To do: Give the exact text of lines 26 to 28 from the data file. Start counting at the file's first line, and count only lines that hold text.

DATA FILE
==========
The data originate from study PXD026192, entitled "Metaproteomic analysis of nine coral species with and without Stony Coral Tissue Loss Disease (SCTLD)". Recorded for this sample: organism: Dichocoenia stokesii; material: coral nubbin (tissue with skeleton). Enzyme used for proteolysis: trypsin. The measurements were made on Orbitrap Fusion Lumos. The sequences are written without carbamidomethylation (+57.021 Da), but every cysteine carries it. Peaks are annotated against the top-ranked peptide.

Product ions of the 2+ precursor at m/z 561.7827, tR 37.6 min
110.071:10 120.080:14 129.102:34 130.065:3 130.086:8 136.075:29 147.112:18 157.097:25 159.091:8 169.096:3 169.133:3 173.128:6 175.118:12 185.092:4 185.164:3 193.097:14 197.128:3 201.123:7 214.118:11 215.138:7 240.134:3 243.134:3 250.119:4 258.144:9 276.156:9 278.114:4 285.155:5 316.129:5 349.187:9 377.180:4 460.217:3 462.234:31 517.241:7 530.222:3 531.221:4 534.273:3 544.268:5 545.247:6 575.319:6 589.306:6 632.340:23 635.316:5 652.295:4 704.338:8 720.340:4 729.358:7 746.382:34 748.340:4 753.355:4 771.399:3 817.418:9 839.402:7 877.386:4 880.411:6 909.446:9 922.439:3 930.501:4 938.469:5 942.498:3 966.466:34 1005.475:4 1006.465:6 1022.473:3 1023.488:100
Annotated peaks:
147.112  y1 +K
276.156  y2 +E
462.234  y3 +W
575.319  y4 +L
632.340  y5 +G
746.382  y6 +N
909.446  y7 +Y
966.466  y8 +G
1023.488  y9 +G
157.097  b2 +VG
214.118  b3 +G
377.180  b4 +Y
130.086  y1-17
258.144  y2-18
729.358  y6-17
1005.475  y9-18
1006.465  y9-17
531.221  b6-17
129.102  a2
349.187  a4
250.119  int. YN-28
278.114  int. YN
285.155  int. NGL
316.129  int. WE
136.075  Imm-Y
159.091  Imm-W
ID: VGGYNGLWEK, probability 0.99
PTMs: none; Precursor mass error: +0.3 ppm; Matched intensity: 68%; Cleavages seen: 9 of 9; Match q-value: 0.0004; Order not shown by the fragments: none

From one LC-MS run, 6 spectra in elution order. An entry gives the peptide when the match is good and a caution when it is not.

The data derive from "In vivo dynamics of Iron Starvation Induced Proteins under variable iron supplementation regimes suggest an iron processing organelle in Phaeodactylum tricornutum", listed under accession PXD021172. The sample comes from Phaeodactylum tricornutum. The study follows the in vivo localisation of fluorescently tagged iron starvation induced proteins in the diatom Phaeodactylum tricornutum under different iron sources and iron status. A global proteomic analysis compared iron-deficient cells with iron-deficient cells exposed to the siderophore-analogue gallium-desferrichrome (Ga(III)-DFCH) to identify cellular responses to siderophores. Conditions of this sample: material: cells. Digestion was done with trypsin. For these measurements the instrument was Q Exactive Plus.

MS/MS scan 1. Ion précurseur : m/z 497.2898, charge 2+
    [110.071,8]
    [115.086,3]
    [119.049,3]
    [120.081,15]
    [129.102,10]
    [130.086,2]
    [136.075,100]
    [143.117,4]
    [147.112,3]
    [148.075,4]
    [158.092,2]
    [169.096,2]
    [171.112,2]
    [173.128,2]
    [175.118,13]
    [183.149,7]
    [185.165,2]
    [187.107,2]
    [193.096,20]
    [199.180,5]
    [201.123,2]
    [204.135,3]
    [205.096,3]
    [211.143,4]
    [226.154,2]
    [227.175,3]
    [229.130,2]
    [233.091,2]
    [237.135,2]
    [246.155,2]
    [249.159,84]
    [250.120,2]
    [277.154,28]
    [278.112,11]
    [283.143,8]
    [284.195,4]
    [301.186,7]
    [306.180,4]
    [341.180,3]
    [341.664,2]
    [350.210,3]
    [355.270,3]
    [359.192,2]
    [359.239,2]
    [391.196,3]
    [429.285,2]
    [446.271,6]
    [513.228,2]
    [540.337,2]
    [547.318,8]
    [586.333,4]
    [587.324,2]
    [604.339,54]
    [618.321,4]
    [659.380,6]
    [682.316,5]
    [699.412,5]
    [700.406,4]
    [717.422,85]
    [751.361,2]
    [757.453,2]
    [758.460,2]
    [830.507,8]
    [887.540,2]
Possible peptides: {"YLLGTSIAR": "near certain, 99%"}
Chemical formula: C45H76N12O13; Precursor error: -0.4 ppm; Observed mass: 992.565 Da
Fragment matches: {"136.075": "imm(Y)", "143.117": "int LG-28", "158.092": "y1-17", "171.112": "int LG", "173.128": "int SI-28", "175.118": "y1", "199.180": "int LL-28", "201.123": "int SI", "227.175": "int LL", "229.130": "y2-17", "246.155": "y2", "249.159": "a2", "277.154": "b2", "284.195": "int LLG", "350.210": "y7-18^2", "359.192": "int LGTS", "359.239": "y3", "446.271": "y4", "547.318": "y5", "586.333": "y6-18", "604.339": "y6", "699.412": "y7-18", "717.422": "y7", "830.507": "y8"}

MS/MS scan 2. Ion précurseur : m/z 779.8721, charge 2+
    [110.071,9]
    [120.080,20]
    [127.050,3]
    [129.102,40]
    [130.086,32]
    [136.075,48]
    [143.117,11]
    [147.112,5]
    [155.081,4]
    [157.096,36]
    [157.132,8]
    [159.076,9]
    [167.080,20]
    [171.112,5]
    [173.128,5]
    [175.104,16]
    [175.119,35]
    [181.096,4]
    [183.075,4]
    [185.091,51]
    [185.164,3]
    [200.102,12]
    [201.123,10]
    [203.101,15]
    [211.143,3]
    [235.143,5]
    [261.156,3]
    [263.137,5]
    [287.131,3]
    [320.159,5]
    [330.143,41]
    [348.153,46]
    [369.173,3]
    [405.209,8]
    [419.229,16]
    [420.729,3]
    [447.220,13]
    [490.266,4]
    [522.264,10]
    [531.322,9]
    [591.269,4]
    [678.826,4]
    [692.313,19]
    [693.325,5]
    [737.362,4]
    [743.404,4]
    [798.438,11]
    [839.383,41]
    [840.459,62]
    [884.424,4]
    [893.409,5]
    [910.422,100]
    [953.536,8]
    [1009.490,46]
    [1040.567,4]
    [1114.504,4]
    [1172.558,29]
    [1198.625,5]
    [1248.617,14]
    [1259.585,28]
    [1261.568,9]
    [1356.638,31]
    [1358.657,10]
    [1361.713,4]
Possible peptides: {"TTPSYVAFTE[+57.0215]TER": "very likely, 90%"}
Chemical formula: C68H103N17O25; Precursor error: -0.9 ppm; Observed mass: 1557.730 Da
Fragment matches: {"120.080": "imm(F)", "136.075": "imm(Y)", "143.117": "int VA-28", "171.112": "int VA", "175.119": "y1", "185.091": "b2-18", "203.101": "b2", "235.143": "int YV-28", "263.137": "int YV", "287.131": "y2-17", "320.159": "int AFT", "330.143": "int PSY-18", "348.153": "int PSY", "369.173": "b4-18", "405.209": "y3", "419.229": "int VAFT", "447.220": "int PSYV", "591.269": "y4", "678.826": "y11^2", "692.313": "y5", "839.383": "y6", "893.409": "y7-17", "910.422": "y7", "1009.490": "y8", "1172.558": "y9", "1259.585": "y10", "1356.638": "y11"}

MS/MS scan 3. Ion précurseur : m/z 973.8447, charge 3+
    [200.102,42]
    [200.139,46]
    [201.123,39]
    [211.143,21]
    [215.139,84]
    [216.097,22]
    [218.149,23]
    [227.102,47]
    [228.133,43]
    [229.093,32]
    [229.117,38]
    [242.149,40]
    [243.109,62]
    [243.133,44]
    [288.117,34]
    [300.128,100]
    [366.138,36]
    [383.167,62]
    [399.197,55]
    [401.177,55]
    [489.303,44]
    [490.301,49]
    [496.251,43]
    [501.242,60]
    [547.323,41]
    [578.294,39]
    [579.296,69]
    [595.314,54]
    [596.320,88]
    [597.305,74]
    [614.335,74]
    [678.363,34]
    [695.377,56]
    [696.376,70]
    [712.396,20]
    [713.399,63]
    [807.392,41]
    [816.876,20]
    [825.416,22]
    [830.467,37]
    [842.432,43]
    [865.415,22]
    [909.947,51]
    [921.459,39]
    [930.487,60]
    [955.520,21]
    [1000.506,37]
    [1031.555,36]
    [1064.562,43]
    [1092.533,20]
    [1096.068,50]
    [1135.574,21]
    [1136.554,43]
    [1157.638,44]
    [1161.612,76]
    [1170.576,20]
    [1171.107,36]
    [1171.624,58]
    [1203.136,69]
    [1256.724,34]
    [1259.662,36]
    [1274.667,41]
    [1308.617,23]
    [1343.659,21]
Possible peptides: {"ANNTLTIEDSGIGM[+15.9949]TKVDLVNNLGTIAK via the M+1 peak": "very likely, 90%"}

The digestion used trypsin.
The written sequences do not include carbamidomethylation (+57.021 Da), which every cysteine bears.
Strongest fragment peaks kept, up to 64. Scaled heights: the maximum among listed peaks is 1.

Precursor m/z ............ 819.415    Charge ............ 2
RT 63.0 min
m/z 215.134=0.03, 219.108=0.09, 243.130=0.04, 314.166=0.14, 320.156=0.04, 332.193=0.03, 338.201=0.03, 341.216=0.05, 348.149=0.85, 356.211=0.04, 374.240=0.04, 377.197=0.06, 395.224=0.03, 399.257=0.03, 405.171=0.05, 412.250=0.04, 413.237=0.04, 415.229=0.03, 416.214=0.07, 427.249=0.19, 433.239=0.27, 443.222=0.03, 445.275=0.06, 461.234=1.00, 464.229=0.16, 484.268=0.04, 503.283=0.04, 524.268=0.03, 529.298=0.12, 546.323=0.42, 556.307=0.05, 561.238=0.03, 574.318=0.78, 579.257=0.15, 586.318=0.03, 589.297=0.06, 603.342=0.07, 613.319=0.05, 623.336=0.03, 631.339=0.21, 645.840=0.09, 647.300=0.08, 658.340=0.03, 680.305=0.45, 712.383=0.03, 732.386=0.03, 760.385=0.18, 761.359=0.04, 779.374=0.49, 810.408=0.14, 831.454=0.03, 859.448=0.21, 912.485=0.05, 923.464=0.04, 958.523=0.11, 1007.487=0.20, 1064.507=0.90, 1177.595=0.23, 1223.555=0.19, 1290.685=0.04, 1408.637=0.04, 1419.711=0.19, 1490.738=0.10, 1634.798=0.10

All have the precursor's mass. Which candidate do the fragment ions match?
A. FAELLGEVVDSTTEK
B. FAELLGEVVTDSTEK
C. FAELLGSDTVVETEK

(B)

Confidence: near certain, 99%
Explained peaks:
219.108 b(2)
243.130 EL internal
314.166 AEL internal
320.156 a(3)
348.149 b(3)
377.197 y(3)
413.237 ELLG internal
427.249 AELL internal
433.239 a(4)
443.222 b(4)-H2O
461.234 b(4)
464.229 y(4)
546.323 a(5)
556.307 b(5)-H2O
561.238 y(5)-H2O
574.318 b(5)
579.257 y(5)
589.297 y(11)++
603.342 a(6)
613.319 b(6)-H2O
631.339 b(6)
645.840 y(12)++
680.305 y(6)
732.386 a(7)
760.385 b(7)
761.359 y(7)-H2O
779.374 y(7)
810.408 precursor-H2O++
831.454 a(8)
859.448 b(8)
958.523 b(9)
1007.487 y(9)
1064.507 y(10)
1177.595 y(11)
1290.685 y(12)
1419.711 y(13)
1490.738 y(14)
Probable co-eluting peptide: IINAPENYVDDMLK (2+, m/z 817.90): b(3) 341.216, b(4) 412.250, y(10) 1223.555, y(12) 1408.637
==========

278.114  int. YN
285.155  int. NGL
316.129  int. WE